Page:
History Of Acadiana

The term Acadiana, (a-kay'-dee-anna) has come to signify all that is great about south Louisiana. It encompasses the "joie de vivre" so well-known in Cajun & Creole Country, the "work hard and play hard" attitude exhibited by the people who live here, and the love of the land settled generations ago by our ancestors.

But while the qualities which make this area unique can be traced back to those early settlers, the word Acadiana is relatively new. June 6 [1997] will mark the 26th anniversary of the official state recognition of the area and the adoption of the term Acadiana as a specific region of the state. It was in 1971 that the then-Gov. Edwin Edwards signed the bill designating the 22-parish (county) area of Acadiana, with Lafayette enjoying a geographic position in the heart of the region.

History of Acadiana - LARC

It was only a decade before that the word Acadiana came into existence, and, as with so many treasures of life, was stumbled upon by accident.

When KATC TV-3 began operation in 1962, it was owned by Acadian Television Corp., according to Bill Patton, who served as the station's general manager at the time.

"We began searching for something to identify the area," Patton says. "There were other areas, like ArkLaTex and the Golden Triangle, which were popular, and we wanted something for this area. We thought about terms like 'Evangeline Country,' but nothing seemed right. We covered about a 60-mile radius and we couldn't find anything that really defined the area for us.

History of Acadians - Vermilionville

"Then, sometime around early 1963, the president of the company and I were going over invoices, and one of them was addressed to Acadiana Television Corp. Someone had typed an extra "a" at the end of the word Acadian. Right away we knew it was what we were looking for. We started using it at the station." The typo was, in fact, a logical combination of the names of the two geographic areas important to Cajun culture; Acadie, the area of Canada from which the French settlers were expelled in the late 1700's and, Louisiana, where they later settled and flourished.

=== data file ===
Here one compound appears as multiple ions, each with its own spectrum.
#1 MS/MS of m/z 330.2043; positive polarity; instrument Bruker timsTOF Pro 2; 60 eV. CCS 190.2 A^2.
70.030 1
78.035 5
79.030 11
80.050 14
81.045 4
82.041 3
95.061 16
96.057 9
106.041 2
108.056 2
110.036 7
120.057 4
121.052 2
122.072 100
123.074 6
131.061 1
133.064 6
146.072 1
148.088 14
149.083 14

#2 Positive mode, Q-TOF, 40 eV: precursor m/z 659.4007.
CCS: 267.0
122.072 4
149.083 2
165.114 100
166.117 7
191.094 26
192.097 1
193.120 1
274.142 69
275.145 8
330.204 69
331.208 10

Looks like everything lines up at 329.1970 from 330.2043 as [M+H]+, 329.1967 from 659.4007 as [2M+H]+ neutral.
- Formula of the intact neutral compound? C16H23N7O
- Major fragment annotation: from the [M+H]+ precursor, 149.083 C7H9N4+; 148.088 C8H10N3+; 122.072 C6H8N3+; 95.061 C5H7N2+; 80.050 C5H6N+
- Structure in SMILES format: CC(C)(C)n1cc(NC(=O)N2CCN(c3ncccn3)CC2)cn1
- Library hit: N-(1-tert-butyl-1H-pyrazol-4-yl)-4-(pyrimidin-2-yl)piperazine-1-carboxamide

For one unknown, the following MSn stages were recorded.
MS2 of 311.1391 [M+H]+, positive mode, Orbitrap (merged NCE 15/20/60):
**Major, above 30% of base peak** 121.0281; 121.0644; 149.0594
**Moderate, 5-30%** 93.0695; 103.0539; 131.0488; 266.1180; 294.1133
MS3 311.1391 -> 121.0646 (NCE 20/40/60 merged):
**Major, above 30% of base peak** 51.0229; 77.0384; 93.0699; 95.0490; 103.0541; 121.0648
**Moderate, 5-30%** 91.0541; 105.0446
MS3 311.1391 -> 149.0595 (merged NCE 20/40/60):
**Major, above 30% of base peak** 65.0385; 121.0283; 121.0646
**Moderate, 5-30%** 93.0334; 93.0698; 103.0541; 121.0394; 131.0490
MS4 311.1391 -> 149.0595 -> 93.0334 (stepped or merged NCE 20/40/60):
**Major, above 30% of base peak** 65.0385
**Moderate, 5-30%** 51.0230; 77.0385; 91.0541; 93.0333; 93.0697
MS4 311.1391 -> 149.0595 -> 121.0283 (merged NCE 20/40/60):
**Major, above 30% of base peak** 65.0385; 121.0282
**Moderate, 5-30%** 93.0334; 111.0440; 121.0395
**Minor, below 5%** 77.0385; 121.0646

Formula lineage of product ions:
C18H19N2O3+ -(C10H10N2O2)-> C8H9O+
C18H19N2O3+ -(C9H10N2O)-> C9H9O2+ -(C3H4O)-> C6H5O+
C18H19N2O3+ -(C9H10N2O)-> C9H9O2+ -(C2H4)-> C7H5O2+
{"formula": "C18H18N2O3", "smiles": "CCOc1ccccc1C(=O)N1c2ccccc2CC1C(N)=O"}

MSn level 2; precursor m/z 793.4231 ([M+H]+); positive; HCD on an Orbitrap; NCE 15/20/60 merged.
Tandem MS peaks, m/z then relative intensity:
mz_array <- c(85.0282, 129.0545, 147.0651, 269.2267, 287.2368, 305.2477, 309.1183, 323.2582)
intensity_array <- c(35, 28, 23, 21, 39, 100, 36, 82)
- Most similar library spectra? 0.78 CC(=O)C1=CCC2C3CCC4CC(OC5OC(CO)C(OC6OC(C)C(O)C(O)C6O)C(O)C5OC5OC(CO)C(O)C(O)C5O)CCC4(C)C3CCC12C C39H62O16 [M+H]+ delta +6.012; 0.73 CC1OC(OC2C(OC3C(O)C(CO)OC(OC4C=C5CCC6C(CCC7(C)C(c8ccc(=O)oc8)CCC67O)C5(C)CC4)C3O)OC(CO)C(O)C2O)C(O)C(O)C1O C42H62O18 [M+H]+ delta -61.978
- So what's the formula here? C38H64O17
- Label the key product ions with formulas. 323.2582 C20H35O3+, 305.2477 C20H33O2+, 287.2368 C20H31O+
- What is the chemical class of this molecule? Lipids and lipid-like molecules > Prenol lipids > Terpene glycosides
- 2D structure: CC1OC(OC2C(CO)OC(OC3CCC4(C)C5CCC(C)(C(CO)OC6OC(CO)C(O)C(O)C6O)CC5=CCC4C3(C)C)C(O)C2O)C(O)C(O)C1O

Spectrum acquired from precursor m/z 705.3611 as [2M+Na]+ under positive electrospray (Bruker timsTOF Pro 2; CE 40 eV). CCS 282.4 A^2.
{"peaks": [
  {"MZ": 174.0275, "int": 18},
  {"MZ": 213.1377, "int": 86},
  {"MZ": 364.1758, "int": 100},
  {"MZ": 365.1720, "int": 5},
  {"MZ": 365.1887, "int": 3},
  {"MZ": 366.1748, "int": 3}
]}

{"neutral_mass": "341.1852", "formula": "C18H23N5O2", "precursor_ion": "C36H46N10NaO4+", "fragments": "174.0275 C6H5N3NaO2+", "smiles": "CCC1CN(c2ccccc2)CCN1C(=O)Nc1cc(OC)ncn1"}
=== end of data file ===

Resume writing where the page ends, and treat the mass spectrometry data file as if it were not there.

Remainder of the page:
To the station's credit, KATC never tried to copyright the term. That way, everyone would be free to use the term, and it would have a better chance of catching on with the public. The strategy worked. Today, there are dozens of businesses with the word "Acadiana" in its name.

 

When the Legislature began to consider adopting the term Acadiana and designating a specific geographic location for it, Patton says they were against it.

"We protested," he said. "We thought it was a disservice to the word and to the region, because it really cannot be defined in geographic terms. We felt that if people wanted to think they were in Acadiana that was fine. It was more a feeling, a way of life."

And so it is that today's Cajuns remain true to the way of life handed down from generation to generation, becoming a living legacy to the first Acadians.

“Acadiana: The Region, The World, The Heritage” by Craig Mergist, 1997, Le Guide, Volume 18, Number 3, used with permission